A dislocation is an injury in which the ends of your bones are forced from their normal positions. The cause is usually trauma resulting from a fall, an auto accident, or a collision during contact or high-speed sports.
Dislocation usually involves the body's larger joints. In adults, the most common site of the injury is the shoulder. In children, it's the elbow. Your thumb and fingers also are vulnerable if forcibly bent the wrong way.
The injury will temporarily deform and immobilize your joint and may result in sudden and severe pain and swelling. A dislocation requires prompt medical attention to return your bones to their proper positions.
If you believe you have dislocated a joint:
Jan. 20, 2015
- Don't delay medical care. Get medical help immediately.
- Don't move the joint. Until you receive help, splint the affected joint into its fixed position. Don't try to move a dislocated joint or force it back into place. This can damage the joint and its surrounding muscles, ligaments, nerves or blood vessels.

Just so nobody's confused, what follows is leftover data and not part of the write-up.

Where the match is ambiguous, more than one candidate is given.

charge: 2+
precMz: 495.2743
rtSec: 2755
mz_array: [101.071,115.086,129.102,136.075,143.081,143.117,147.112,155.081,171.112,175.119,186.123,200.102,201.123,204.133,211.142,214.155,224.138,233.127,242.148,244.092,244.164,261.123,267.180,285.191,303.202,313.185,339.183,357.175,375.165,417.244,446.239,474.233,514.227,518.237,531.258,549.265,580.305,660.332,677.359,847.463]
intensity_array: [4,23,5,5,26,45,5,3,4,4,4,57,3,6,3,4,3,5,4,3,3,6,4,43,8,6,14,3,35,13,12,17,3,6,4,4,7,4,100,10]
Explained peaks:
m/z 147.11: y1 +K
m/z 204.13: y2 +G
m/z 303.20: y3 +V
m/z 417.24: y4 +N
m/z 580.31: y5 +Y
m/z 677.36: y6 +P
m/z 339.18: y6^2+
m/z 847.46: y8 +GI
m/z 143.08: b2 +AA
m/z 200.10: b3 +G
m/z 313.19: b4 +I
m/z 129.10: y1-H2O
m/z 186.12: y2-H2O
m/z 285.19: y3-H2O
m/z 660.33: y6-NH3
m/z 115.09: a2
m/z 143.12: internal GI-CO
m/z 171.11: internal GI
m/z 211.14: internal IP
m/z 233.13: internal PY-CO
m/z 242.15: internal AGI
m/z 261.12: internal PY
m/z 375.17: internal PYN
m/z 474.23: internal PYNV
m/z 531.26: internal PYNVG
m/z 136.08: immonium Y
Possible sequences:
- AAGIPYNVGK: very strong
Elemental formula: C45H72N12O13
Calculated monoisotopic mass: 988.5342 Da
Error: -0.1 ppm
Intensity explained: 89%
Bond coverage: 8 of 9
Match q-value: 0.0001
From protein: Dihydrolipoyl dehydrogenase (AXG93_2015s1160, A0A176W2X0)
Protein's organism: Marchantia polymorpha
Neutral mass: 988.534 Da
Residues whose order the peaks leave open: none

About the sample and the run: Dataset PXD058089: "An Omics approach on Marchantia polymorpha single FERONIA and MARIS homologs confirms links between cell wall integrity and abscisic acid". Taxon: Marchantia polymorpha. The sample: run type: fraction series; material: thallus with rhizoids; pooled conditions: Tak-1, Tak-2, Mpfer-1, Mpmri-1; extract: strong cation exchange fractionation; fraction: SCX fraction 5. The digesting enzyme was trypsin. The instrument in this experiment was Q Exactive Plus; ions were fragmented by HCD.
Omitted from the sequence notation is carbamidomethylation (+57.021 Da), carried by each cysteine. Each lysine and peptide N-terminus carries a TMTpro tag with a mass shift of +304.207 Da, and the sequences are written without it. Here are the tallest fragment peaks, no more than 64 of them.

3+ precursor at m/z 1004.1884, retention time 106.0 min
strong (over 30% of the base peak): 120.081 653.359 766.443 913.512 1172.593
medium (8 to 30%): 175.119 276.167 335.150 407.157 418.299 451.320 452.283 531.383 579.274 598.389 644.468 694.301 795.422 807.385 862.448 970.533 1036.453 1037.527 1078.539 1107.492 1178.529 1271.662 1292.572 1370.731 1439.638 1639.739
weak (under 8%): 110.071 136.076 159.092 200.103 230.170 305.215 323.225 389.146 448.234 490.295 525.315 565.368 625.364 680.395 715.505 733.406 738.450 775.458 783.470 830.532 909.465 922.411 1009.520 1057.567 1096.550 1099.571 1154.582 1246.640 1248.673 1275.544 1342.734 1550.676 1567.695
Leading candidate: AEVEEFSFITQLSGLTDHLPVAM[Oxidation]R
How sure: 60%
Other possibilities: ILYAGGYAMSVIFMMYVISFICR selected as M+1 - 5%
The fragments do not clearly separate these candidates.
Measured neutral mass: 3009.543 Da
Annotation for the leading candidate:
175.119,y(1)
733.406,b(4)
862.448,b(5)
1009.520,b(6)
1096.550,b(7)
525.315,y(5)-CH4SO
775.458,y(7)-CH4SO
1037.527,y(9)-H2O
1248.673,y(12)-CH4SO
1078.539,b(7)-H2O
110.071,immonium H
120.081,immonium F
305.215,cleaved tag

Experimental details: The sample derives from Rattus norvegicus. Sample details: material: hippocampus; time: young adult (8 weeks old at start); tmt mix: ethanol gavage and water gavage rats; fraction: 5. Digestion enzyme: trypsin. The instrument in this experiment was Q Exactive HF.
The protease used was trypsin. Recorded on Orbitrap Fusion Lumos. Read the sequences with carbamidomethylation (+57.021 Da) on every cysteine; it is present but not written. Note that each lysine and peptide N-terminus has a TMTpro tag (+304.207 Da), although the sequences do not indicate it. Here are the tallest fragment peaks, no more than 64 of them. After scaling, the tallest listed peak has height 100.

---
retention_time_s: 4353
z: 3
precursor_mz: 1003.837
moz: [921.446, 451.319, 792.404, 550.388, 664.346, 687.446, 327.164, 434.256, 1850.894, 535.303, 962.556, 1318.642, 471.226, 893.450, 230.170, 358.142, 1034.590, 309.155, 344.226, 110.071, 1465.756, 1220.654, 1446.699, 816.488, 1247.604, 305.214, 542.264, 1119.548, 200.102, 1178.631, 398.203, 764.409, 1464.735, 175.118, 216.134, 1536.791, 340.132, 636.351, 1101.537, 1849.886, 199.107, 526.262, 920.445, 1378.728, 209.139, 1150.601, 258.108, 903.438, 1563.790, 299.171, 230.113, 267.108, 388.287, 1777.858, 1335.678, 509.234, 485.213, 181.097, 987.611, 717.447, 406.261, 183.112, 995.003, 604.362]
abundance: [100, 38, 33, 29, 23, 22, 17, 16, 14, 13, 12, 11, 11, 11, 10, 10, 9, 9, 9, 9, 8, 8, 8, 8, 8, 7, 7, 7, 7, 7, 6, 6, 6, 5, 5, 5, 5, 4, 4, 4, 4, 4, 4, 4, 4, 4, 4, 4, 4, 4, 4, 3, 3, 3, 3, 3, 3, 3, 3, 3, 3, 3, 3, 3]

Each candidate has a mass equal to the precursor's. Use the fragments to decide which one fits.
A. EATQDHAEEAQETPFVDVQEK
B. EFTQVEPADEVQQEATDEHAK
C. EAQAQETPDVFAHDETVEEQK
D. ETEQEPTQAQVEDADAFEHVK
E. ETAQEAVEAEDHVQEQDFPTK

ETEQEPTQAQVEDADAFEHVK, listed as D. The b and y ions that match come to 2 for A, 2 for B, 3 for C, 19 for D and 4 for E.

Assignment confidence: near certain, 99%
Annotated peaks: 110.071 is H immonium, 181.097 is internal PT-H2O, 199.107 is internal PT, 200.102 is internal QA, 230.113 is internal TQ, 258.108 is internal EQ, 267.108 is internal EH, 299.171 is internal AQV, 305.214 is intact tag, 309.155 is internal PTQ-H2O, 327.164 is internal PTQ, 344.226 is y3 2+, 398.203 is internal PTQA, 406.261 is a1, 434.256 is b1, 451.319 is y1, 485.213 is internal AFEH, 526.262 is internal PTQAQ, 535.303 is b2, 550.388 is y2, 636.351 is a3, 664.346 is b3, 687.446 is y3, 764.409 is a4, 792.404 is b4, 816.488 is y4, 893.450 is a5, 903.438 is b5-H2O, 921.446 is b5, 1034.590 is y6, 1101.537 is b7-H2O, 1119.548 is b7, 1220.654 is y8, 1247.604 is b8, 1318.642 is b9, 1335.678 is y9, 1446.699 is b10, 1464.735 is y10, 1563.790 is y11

- Put ice on the injured joint. This can help reduce swelling by controlling internal bleeding and the buildup of fluids in and around the injured joint.
- Hip dislocation. American Academy of Orthopaedic Surgeons. http://orthoinfo.aaos.org/topic.cfm?topic=A00352. Accessed Jan. 8, 2015.
- Dislocated shoulder. American Academy of Orthopaedic Surgeons. http://orthoinfo.aaos.org/topic.cfm?topic=A00035. Accessed Jan. 8, 2015.
- Marx JA, et al. Rosen's Emergency Medicine: Concepts and Clinical Practice. 8th ed. Philadelphia, Pa.: Mosby Elsevier; 2014. http://www.clinicalkey.com. Accessed Jan. 8, 2014.
- Sherman SC, et al. Shoulder dislocation and reduction. http://www.uptodate.com/home. Accessed Jan. 8, 2015.
- Roberts JR, et al. Roberts and Hedges' Clinical Procedures in Emergency Medicine. 6th ed. Philadelphia, Pa.: Saunders Elsevier; 2014. http://www.clinicalkey.com. Accessed Jan. 8, 2015.